The careers of Charlie Wagner, Lew Alberts and William Ettlin converged, quite spectacularly, around 1909. Samuel O’Reilly died that spring and Wagner took over his shop at 11 Chatham Square, where he was joined with his long-time associate Lew Alberts. It was here, in the house that Getchell and O’Reilly built, that the duo created one of the crowning achievements of tattoo history —the suit of otherworldly tattoos belonging to Jack Tryon, later known as “Painless Jack.”
Ettlin not only captured Tryon in his full glory, but he also documented —to great effect— the ascent of Wagner and Alberts to the top of the tattoo food chain. In what might be his greatest tattoo portrait, he photographed the well-dressed duo as they pretended to decorate their canvas. The sign resting on the white fur rug confirmed their authorship of the tattoos and, more importantly, announced to the public their new location in the hallowed ground of Chatham Square.
Identifying Ettlin’s Portraits
During his lifetime William Ettlin’s photos of tattooed attractions and tattoo artists were duplicated by other photographers, including several contemporaries who pasted them to their own mounts or embossed them with their own studio marks. This can make it difficult to identify Ettlin’s work. To make matters worse, from the 1910s through the 1940s, long after Ettlin had died, his images were copied over and over again and printed as real photo postcards (RPPCs). The duplicated images are so far removed from the originals that they no longer contain printed information about Ettlin. But like all great artists, his work is embedded with several characteristics —some unique— that are helpful in identifying his studio.
1. Ettlin used a few hand-painted backdrops that appear in most of his known cabinet cards. Scroll down to the gallery to see several examples.
2. Ettlin used faux grass to disguise the unsightly area between the bottom of his backdrops and the studio floor.
3. The same chairs, stools, tables and plant stands appear in many of Ettin’s photographs. For example, the stool with twisted metal legs in which tattoo artist Elmer Getchell sits can also be seen in a photograph of musicians (see gallery below). Likewise, the stool on which Otto Schmidt is sitting appears in other photos as a plant stand (see gallery below).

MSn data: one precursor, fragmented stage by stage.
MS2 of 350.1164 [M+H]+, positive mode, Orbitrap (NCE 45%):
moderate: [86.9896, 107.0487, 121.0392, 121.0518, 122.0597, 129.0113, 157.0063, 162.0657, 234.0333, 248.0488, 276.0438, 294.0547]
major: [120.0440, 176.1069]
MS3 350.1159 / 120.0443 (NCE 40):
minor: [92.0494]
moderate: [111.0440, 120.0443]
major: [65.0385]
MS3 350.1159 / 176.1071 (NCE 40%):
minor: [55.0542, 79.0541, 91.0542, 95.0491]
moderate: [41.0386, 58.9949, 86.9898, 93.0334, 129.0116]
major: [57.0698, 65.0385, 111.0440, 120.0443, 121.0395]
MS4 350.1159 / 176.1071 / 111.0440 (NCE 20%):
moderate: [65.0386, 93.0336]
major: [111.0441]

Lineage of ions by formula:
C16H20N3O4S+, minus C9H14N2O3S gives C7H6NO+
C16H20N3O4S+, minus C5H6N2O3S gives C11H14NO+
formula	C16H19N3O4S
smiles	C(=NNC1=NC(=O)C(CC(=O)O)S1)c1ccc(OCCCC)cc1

4. Several photographs of Ettlin are inscribed in the negative with information about Getchell, Wagner or Alberts. The writing style is distinct and represents the work of the same hand, possibly Ettlin or a studio assistant.
5. The fur rug! Ettlin’s subjects often stood or rested on a fur rug. See above photographs of Stuertz and Tryon.
6. Ettlin’s bust-length portraits often include fuzzy white circles on the left side; these are probably the white flower on his back drop, which have become distorted.
Tattooed Attractions Photographed by Ettlin:
Harry Lawson (possibly)
Henry Kiegal, aka Harry Karsey
Tattoo Artists Photographed by William Ettlin:
Gallery of Cabinet Cards by William Ettlin
Full citations are available upon request.
Following Ettlin’s marriage in 1884, he relocated his family home from the Bowery to Brooklyn. He made a series of moves north in the 1890s, until finally situating his family in the Bronx.
1892 is the earliest documented instance of William Ettlin working at 17 Chatham Square. However, the backs of some of his cabinet card mounts include a copyright date of 1889 for his studio logo, suggesting he went into business closer to that time.
Ettlin likely had a small staff to assist in the studio. In 1894, he advertised for a “negative retoucher” and “someone willing to make himself generally useful.”
Carl Schultz’s died in 1891. His son Theodore, a photographer based in Brooklyn, ran Schultze Photo Equipment Co. until the business went belly up in 1894.
Ralph Tarsy worked at 17 Chatham Square through at least 1931.
For a timeline and discussion of Getchell and O’Reilly’s shops, see “Tattoo Shops at 5 & 11 Chaham Square,” www.buzzworthytattoo.com
For a clearer image of Getchell tattooing Schmidt, see The Father of American Tattooing, Franklin Paul Rogers, Published by the Tattoo Archive, p. 89.
By the time Getchell began tattooing Schmidt in early April, construction on the underground comfort station was already underway. A photograph of the excavation dated March 11, 1904, is in the collection of the New-York Historical Society.